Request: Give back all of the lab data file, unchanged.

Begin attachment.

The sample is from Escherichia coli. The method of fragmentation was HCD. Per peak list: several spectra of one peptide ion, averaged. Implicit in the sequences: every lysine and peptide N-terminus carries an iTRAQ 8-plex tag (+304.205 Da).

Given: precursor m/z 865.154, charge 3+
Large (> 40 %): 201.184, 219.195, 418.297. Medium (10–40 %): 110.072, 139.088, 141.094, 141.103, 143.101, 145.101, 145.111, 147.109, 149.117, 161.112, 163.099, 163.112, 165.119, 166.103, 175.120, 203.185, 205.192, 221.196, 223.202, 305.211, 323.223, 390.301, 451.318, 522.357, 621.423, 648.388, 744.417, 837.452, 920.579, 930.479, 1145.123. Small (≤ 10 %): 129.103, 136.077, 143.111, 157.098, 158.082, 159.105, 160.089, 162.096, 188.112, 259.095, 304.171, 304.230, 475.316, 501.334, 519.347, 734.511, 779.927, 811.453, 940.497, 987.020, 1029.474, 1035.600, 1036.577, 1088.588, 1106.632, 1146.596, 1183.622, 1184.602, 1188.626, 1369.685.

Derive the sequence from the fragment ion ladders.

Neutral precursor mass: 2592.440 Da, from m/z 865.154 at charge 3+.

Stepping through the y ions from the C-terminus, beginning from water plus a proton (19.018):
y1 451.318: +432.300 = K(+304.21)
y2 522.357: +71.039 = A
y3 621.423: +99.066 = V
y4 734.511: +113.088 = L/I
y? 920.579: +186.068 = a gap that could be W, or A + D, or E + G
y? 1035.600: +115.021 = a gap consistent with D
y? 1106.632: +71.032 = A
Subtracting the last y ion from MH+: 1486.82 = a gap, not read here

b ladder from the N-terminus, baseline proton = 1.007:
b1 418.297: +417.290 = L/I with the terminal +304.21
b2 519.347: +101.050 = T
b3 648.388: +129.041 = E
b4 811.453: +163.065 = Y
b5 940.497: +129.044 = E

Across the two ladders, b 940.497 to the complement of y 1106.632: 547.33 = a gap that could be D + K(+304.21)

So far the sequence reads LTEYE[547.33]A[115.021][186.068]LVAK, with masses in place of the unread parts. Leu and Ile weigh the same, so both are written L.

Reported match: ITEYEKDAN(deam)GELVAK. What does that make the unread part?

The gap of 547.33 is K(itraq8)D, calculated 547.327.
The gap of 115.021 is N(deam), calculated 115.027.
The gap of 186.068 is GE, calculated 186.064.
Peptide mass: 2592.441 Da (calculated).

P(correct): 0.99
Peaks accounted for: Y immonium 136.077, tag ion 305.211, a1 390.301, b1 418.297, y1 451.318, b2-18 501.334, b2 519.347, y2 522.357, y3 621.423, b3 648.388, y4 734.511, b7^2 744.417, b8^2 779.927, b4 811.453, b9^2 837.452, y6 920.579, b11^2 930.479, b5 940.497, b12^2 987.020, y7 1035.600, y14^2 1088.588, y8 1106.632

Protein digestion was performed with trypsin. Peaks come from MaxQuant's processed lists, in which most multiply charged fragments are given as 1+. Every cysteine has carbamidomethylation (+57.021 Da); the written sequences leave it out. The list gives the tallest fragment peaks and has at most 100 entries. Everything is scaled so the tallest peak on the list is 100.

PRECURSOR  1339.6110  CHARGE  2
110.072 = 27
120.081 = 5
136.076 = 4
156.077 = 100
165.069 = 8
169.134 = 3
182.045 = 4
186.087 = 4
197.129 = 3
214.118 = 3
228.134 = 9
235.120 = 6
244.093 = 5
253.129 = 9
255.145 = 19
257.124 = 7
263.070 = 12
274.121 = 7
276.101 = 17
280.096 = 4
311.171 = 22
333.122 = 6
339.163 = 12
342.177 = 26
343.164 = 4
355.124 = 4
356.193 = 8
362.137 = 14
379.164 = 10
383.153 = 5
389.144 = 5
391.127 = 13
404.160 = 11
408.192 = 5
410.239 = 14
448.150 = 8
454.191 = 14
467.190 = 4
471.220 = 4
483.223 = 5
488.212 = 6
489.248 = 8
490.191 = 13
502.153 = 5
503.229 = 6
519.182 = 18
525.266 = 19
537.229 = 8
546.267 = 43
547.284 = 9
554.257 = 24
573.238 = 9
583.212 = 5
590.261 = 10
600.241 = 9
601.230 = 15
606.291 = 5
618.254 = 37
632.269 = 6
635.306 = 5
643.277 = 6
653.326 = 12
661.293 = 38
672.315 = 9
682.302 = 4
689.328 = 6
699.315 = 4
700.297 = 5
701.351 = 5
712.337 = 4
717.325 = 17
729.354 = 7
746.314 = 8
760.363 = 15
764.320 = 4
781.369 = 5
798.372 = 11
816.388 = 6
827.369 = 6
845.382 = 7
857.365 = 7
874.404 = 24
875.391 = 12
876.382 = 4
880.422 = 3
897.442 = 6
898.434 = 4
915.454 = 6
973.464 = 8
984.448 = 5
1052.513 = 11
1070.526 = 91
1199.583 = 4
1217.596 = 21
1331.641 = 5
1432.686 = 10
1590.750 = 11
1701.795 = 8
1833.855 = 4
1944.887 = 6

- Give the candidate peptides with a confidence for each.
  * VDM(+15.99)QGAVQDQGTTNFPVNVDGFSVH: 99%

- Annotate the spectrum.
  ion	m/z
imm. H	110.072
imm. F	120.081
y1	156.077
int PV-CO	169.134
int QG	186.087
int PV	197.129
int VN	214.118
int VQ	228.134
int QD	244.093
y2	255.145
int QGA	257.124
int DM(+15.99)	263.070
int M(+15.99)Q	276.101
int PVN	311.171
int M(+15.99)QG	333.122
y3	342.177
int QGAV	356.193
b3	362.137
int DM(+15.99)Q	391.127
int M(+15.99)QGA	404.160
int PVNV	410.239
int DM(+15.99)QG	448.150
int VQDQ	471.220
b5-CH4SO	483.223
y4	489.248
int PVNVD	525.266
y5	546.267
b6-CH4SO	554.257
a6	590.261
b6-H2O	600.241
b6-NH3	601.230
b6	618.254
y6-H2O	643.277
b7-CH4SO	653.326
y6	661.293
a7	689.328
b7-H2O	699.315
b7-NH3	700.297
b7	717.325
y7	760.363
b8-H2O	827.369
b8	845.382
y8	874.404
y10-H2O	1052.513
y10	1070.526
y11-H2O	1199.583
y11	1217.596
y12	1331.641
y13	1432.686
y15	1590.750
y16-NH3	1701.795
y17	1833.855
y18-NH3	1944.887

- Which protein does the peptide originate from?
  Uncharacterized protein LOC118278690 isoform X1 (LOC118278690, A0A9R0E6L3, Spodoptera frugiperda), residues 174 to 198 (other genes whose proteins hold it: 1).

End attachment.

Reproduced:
The sample is from Escherichia coli. The method of fragmentation was HCD. Per peak list: several spectra of one peptide ion, averaged. Implicit in the sequences: every lysine and peptide N-terminus carries an iTRAQ 8-plex tag (+304.205 Da).

Given: precursor m/z 865.154, charge 3+
Large (> 40 %): 201.184, 219.195, 418.297. Medium (10–40 %): 110.072, 139.088, 141.094, 141.103, 143.101, 145.101, 145.111, 147.109, 149.117, 161.112, 163.099, 163.112, 165.119, 166.103, 175.120, 203.185, 205.192, 221.196, 223.202, 305.211, 323.223, 390.301, 451.318, 522.357, 621.423, 648.388, 744.417, 837.452, 920.579, 930.479, 1145.123. Small (≤ 10 %): 129.103, 136.077, 143.111, 157.098, 158.082, 159.105, 160.089, 162.096, 188.112, 259.095, 304.171, 304.230, 475.316, 501.334, 519.347, 734.511, 779.927, 811.453, 940.497, 987.020, 1029.474, 1035.600, 1036.577, 1088.588, 1106.632, 1146.596, 1183.622, 1184.602, 1188.626, 1369.685.

Derive the sequence from the fragment ion ladders.

Neutral precursor mass: 2592.440 Da, from m/z 865.154 at charge 3+.

Stepping through the y ions from the C-terminus, beginning from water plus a proton (19.018):
y1 451.318: +432.300 = K(+304.21)
y2 522.357: +71.039 = A
y3 621.423: +99.066 = V
y4 734.511: +113.088 = L/I
y? 920.579: +186.068 = a gap that could be W, or A + D, or E + G
y? 1035.600: +115.021 = a gap consistent with D
y? 1106.632: +71.032 = A
Subtracting the last y ion from MH+: 1486.82 = a gap, not read here

b ladder from the N-terminus, baseline proton = 1.007:
b1 418.297: +417.290 = L/I with the terminal +304.21
b2 519.347: +101.050 = T
b3 648.388: +129.041 = E
b4 811.453: +163.065 = Y
b5 940.497: +129.044 = E

Across the two ladders, b 940.497 to the complement of y 1106.632: 547.33 = a gap that could be D + K(+304.21)

So far the sequence reads LTEYE[547.33]A[115.021][186.068]LVAK, with masses in place of the unread parts. Leu and Ile weigh the same, so both are written L.

Reported match: ITEYEKDAN(deam)GELVAK. What does that make the unread part?

The gap of 547.33 is K(itraq8)D, calculated 547.327.
The gap of 115.021 is N(deam), calculated 115.027.
The gap of 186.068 is GE, calculated 186.064.
Peptide mass: 2592.441 Da (calculated).

P(correct): 0.99
Peaks accounted for: Y immonium 136.077, tag ion 305.211, a1 390.301, b1 418.297, y1 451.318, b2-18 501.334, b2 519.347, y2 522.357, y3 621.423, b3 648.388, y4 734.511, b7^2 744.417, b8^2 779.927, b4 811.453, b9^2 837.452, y6 920.579, b11^2 930.479, b5 940.497, b12^2 987.020, y7 1035.600, y14^2 1088.588, y8 1106.632

Protein digestion was performed with trypsin. Peaks come from MaxQuant's processed lists, in which most multiply charged fragments are given as 1+. Every cysteine has carbamidomethylation (+57.021 Da); the written sequences leave it out. The list gives the tallest fragment peaks and has at most 100 entries. Everything is scaled so the tallest peak on the list is 100.

PRECURSOR  1339.6110  CHARGE  2
110.072 = 27
120.081 = 5
136.076 = 4
156.077 = 100
165.069 = 8
169.134 = 3
182.045 = 4
186.087 = 4
197.129 = 3
214.118 = 3
228.134 = 9
235.120 = 6
244.093 = 5
253.129 = 9
255.145 = 19
257.124 = 7
263.070 = 12
274.121 = 7
276.101 = 17
280.096 = 4
311.171 = 22
333.122 = 6
339.163 = 12
342.177 = 26
343.164 = 4
355.124 = 4
356.193 = 8
362.137 = 14
379.164 = 10
383.153 = 5
389.144 = 5
391.127 = 13
404.160 = 11
408.192 = 5
410.239 = 14
448.150 = 8
454.191 = 14
467.190 = 4
471.220 = 4
483.223 = 5
488.212 = 6
489.248 = 8
490.191 = 13
502.153 = 5
503.229 = 6
519.182 = 18
525.266 = 19
537.229 = 8
546.267 = 43
547.284 = 9
554.257 = 24
573.238 = 9
583.212 = 5
590.261 = 10
600.241 = 9
601.230 = 15
606.291 = 5
618.254 = 37
632.269 = 6
635.306 = 5
643.277 = 6
653.326 = 12
661.293 = 38
672.315 = 9
682.302 = 4
689.328 = 6
699.315 = 4
700.297 = 5
701.351 = 5
712.337 = 4
717.325 = 17
729.354 = 7
746.314 = 8
760.363 = 15
764.320 = 4
781.369 = 5
798.372 = 11
816.388 = 6
827.369 = 6
845.382 = 7
857.365 = 7
874.404 = 24
875.391 = 12
876.382 = 4
880.422 = 3
897.442 = 6
898.434 = 4
915.454 = 6
973.464 = 8
984.448 = 5
1052.513 = 11
1070.526 = 91
1199.583 = 4
1217.596 = 21
1331.641 = 5
1432.686 = 10
1590.750 = 11
1701.795 = 8
1833.855 = 4
1944.887 = 6

- Give the candidate peptides with a confidence for each.
  * VDM(+15.99)QGAVQDQGTTNFPVNVDGFSVH: 99%

- Annotate the spectrum.
  ion	m/z
imm. H	110.072
imm. F	120.081
y1	156.077
int PV-CO	169.134
int QG	186.087
int PV	197.129
int VN	214.118
int VQ	228.134
int QD	244.093
y2	255.145
int QGA	257.124
int DM(+15.99)	263.070
int M(+15.99)Q	276.101
int PVN	311.171
int M(+15.99)QG	333.122
y3	342.177
int QGAV	356.193
b3	362.137
int DM(+15.99)Q	391.127
int M(+15.99)QGA	404.160
int PVNV	410.239
int DM(+15.99)QG	448.150
int VQDQ	471.220
b5-CH4SO	483.223
y4	489.248
int PVNVD	525.266
y5	546.267
b6-CH4SO	554.257
a6	590.261
b6-H2O	600.241
b6-NH3	601.230
b6	618.254
y6-H2O	643.277
b7-CH4SO	653.326
y6	661.293
a7	689.328
b7-H2O	699.315
b7-NH3	700.297
b7	717.325
y7	760.363
b8-H2O	827.369
b8	845.382
y8	874.404
y10-H2O	1052.513
y10	1070.526
y11-H2O	1199.583
y11	1217.596
y12	1331.641
y13	1432.686
y15	1590.750
y16-NH3	1701.795
y17	1833.855
y18-NH3	1944.887

- Which protein does the peptide originate from?
  Uncharacterized protein LOC118278690 isoform X1 (LOC118278690, A0A9R0E6L3, Spodoptera frugiperda), residues 174 to 198 (other genes whose proteins hold it: 1).